My favorite part of the spring was when I finally was able to meet some of my co-workers in person! Thanks to COVID-19, almost all of my interactions with my co-workers had been via email or Zoom. In May, I had my first in-person event. I had worked with IALF for five months and met my co-worker Chrissy for the first time face-to-face! On this day, I helped with North Polk Middle School’s ag day for sixth graders. This was extra special because this is where I once went to school! I taught students about cover crops and watersheds through hands-on activities. This one event helped me out a ton deciding what I wanted to do after I graduate from Iowa State University.

Summer –

The summer was busy, yet so fun! I transitioned to work with IALF full-time. Most of my summer was spent either planning for teacher professional development workshops or attending them. I traveled with Will all over the state. Some of the places I visited were Oskaloosa, Eldridge, Ames and Peosta. While our touristy moments were limited due to COVID-19, it was a great time getting out of Des Moines and meeting educators all over the state and even the country.

My highlight of the summer would have to be National Agriculture in the Classroom Conference. I saw how much work the IALF team put into executing this conference and it was fun to see it all pan out right in front of my eyes. I was able to meet some amazing people, plus help with the conference. The majority of my week went towards helping with registration, running our virtual booth, leading a traveling workshop, and doing other odd jobs as needed.

Showing students in Marshalltown antique tools

Fall –

Here we are, the fall. I’ve done many projects here and there. I talked to a few schools about antique and modern agriculture equipment, wrote a lesson plan on Christmas trees, wrote articles for our Iowa Ag Today magazine and I’m currently creating an impact report for last year’s teacher’s supplement grant. One last thing I’m excited to participate in is our Agriculture in the Classroom Learning Conference. While I only have a month or so left of my internship, I know that more exciting things are to come.

If you know of a college student needing an internship in the next few years encourage them to check out IALF. I highly recommend it!


Iowa’s Commodities are Sweet and Savory: Iowa’s Big Four Winners

Cool, brisk mornings and a changing landscape of color…fall is clearly upon us. But before we leave summer behind, we’d like to take this opportunity to congratulate our Iowa State Fair – Iowa Big Four Competition winners.

This year the Iowa State Fair was back live and in-person. Annually, the Iowa Agriculture Literacy Foundation honors Iowa’s agriculture industry and its biggest commodities – corn, soybeans, pork, and eggs through our Iowa Big Four Cooking Contest. Before we dive into the winning recipes, here is a quick snapshot of Iowa’s agricultural landscape.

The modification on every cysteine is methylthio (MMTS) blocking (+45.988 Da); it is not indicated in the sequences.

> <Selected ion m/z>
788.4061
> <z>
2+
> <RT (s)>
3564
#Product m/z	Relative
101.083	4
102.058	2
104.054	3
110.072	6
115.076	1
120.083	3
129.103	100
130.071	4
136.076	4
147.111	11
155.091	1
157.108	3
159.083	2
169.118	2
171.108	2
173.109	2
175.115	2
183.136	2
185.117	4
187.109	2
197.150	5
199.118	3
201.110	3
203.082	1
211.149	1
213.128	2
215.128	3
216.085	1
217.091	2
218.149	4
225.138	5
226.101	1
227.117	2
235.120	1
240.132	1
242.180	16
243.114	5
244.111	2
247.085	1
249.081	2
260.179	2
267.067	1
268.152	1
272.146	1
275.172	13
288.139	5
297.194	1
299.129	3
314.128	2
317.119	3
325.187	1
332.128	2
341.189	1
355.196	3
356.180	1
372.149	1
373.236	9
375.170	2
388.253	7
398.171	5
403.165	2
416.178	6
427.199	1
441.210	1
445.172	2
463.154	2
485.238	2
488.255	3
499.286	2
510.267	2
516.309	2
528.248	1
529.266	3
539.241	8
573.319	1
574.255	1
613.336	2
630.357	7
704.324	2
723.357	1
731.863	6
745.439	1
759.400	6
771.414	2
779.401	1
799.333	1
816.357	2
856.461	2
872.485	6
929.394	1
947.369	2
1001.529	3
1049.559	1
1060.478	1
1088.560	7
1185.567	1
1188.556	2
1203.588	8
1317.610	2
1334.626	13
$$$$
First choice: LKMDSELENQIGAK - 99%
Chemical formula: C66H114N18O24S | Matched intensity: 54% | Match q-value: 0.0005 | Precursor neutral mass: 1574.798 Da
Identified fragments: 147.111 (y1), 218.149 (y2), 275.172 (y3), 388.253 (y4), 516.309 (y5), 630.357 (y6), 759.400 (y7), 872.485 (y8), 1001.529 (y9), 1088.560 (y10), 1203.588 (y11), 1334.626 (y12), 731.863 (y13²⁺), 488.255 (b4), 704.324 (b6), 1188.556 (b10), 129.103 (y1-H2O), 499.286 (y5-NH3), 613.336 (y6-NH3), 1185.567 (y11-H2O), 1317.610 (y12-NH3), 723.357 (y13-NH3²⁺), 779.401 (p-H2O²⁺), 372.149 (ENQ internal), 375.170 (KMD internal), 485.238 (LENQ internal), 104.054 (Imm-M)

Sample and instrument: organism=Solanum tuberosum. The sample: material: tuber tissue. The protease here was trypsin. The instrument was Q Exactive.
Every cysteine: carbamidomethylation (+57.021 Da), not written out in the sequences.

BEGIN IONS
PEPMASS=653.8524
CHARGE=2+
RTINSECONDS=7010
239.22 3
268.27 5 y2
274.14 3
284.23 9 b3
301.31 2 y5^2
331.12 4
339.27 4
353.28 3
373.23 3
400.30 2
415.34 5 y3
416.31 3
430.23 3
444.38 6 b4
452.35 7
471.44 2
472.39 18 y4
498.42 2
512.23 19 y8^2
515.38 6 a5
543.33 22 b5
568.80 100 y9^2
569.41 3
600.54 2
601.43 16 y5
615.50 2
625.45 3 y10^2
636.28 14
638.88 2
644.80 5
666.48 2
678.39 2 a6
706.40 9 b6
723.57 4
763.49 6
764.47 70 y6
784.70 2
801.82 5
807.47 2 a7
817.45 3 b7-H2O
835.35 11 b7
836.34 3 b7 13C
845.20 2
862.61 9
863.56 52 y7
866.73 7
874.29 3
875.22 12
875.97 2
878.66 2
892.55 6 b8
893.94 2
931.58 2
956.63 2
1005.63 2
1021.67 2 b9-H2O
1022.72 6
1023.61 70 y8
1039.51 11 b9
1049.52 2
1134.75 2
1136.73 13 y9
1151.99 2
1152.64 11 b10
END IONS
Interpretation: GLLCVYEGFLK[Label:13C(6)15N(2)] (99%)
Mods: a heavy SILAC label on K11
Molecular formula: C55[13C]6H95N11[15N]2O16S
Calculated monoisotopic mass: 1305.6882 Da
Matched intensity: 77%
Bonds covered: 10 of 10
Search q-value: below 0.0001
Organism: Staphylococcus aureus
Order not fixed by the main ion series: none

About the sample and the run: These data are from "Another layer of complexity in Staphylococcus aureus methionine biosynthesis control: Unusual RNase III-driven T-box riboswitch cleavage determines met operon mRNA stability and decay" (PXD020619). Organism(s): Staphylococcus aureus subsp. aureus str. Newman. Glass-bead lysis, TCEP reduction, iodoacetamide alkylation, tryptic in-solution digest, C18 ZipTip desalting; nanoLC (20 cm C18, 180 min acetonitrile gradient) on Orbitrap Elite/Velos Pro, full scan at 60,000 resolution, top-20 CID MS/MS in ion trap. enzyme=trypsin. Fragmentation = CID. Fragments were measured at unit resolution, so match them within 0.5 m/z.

Iowa Agriculture Facts
When it comes to helping feed, fuel, and clothe the world, Iowa has a lot to be proud of.

  • Iowa has some of the richest and most productive soil in the world so it’s no surprise that Iowa is a major contributor to agriculture.
  • Did you know? One in five Iowa jobs is tied to agriculture.
  • Iowa ranks first in the U.S. in corn production and second in soybean production.
  • Iowa leads the nation in pigs, egg, and commercial red meat production.
  • More than 30 percent of the nation’s pigs come from Iowa (24.8 million or 7 hogs per person!).
  • Iowa has 47 million egg laying hens that produced 12.4 billion eggs in 2020.
  • Iowa produces enough eggs to feed every American one egg per day for 52 days.
  • Iowa ranks second in total agricultural exports. Iowa farmers exported $12.6 billion work of agricultural products in 2020.

Iowa’s Big Four Contest is both savory and sweet
At our food competition, aspiring chefs from across Iowa prepare a sweet and/or savory dish using at least two of the big four Iowa commodity ingredients or by-products of corn, soybeans, pork, or eggs. The entries are judged by a panel of experts representing the commodity organizations that are responsible for helping farmers. This year, Anne Rehnstrom (Iowa Pork Producers Association) and Carrie Dodds (Iowa Corn Growers Association) served as our judges.

Iowa’s Big Four Winner – Sweet Category

This year’s winning recipe in the sweet category was Flyover State Doughnuts submitted by Alisa Woods from Des Moines. The recipe uses eggs, corn, and bacon. The second place prize went to Olivia Smith of Winterset with her Iowa Chocolate Orange Cake Pops. Rita Cashman Becker of Fort Madison came in third place with her Candied Bacon Lemon-Lime Strawberry Bars.

Doughnut Ingredients
1 and 1/8 cup Whole Milk, Warm
¼ cup Sugar
2 ¼ tsp (one package) Active Dry Yeast
2 whole large eggs, lightly beaten
1 ¼ sticks unsalted butter, melted
4 cups All-Purpose Flour
½ tsp Salt
Vegetable oil for frying

Doughnut Instructions
Place the milk in the microwave for 45 seconds – 1 minute. Add to the bowl of your stand mixer with the sugar and yeast and stir to combine. Let it set for 5 minutes.

To the stand mixer, add the eggs and butter, then stir.

Using a dough hook, slowly add the flour and salt while the mixer is running and mix for 5 minutes.

Let the dough stand for 10 minutes before turning out into a large, greased bowl. Cover and place in the fridge for 4 hours or overnight.